Expectations of rising inflation are the necessary fuel for a continuing gold rally. “Anticipating higher inflation has been a losing bet for a large part of the last four decades, but the odds appear better now,” Sharma believes. “Most nations are doling out record levels of stimulus at a time when forces like globalization, which kept inflation in check, are weakening. Normally, if inflation looms, central banks can be relied on to raise interest rates, but Fed officials have signaled that they aren’t ‘thinking about raising rates,’ and do not expect to move before 2022."
His conclusion: "When interest rates are this low, money is virtually free, encouraging speculation in assets of no value to society, beyond what the seller can get for them. Gold is the prime example just now. The wider risk is that this kind of purely financial speculation undermines the economy by sucking capital away from industries that will put it to more productive use.”
A Very Mixed Picture
From the vantage point of a slow-to-act Washington and Wall Street, things seem fine enough, with continued improvement in the job market and the stock market climbing close to its all-time record high.
But the market’s complacency runs counter to the renewed rise in Covid-19 cases in much of the South and West. The Labor Department reports that the American economy slowed in July as the pace of hiring eased from the previous two months. Virus-related restrictions caused some businesses to close for a second time. The slow recovery and signs of backsliding also took a toll on consumer confidence, which fell in July after rising in June.
If there’s good news, it’s that the wave of evictions and foreclosures that many economists predicted early in the recession largely failed to materialize as a result of low interest rates and major support provided by Uncle Sam. This kicked the can down the road for managing the worst recessionary aspects of Covid-19. But governmental support programs have now expired, or are about to expire. Efforts to extend further aid were sidelined by disagreements in Congress—both among Republicans and between Republicans and Democrats—about how much to spend and where to spend it.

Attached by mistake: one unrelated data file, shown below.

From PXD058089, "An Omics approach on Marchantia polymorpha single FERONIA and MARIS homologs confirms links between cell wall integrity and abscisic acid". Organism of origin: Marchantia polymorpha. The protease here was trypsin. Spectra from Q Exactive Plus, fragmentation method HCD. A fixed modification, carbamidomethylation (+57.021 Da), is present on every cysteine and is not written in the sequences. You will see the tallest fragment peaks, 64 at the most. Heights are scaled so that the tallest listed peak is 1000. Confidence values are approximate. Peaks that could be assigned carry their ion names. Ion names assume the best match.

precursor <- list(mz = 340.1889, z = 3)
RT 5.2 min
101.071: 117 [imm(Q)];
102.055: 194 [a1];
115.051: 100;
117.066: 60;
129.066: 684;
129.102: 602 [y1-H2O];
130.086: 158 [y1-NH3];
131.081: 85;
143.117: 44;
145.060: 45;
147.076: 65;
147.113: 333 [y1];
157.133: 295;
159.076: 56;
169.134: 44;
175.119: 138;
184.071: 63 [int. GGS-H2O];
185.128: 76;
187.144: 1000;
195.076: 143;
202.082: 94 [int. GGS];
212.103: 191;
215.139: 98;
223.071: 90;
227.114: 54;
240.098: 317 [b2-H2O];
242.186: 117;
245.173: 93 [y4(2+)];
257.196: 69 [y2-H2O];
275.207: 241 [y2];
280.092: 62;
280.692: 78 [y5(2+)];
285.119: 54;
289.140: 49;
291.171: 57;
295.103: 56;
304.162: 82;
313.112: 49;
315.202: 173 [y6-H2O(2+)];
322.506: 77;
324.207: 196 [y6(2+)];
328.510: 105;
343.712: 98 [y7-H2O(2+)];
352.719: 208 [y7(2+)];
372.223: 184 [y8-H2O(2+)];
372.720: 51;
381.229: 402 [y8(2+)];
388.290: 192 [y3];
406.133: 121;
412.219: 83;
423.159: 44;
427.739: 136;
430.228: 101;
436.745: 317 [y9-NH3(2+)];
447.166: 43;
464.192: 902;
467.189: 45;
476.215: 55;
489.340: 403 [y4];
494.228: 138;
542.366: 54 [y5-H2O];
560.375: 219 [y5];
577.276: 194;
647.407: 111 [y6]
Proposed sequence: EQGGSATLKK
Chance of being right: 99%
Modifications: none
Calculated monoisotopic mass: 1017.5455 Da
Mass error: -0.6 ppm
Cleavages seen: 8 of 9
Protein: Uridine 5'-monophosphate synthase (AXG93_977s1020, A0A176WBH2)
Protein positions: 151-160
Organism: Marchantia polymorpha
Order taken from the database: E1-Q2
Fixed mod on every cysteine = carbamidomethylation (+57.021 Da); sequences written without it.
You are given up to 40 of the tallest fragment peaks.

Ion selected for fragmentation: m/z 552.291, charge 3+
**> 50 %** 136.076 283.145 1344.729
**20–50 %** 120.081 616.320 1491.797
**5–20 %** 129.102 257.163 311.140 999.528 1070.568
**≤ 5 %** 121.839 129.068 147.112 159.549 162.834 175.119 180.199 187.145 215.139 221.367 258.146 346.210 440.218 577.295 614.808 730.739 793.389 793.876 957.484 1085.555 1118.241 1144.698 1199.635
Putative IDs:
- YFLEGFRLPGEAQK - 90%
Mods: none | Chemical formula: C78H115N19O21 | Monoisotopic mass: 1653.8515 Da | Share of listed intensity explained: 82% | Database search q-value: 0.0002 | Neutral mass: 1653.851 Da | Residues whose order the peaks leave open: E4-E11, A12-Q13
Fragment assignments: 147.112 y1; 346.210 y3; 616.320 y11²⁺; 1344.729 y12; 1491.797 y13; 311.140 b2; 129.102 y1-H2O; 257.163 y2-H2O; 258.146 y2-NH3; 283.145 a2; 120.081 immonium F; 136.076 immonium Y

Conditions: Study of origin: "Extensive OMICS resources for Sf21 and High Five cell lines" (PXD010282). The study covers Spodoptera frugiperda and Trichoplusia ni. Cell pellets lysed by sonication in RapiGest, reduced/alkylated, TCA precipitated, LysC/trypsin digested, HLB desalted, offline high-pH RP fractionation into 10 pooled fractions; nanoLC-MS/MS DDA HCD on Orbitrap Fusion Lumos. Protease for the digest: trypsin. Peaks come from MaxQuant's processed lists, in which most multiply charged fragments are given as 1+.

With some 30 million people receiving unemployment benefits, many economists predict that the expiration of aid will further stress the economy at a time when the virus remains a major threat and jobs are scarce.
In one ominous sign of what may be to come, the six biggest banks recently added some $36 billion to their reserves for future loan losses. This is not a normal recession, says JP Morgan Chase CEO Jamie Dimon, who warns that we will see the recessionary “part of this … down the road.” So despite the $3 trillion Cares Act, we are left with great uncertainty: major disagreements over how to help the unemployed, no clear signs of how or when people will go back to work en masse or when schools will re-open, and no clear understanding of how or when the virus will be controlled. These are all serious short-term concerns.
Investors would love clear direction, but that’s not what they’re getting right now. Despite the market’s strong recent performance, the waters are muddied. Without a doubt, an eventual recovery will take hold. Investors will be rewarded over time for taking risk, the same as always.
As we reminded you in our last blog, investors tend to harm their long-term prospects when trying to time the market. It’s fine to have opinions, hopes and fears. But if your portfolio is diversified and allocated according to your personal risk tolerance and long-term goals, your best option is to stay the course. As July demonstrated, the performance of the stock market has little to do with our moods and feelings.